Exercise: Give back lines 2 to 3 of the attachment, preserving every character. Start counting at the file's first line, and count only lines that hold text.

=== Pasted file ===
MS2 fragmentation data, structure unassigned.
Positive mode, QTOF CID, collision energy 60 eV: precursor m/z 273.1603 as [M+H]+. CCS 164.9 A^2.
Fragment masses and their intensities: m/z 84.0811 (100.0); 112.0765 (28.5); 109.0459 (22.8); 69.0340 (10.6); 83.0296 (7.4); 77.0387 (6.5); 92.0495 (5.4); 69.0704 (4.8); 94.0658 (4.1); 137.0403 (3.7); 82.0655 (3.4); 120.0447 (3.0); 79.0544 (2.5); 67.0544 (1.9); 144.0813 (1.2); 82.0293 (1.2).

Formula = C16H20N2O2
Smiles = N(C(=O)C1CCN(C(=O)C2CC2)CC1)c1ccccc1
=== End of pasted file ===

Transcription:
Positive mode, QTOF CID, collision energy 60 eV: precursor m/z 273.1603 as [M+H]+. CCS 164.9 A^2.
Fragment masses and their intensities: m/z 84.0811 (100.0); 112.0765 (28.5); 109.0459 (22.8); 69.0340 (10.6); 83.0296 (7.4); 77.0387 (6.5); 92.0495 (5.4); 69.0704 (4.8); 94.0658 (4.1); 137.0403 (3.7); 82.0655 (3.4); 120.0447 (3.0); 79.0544 (2.5); 67.0544 (1.9); 144.0813 (1.2); 82.0293 (1.2).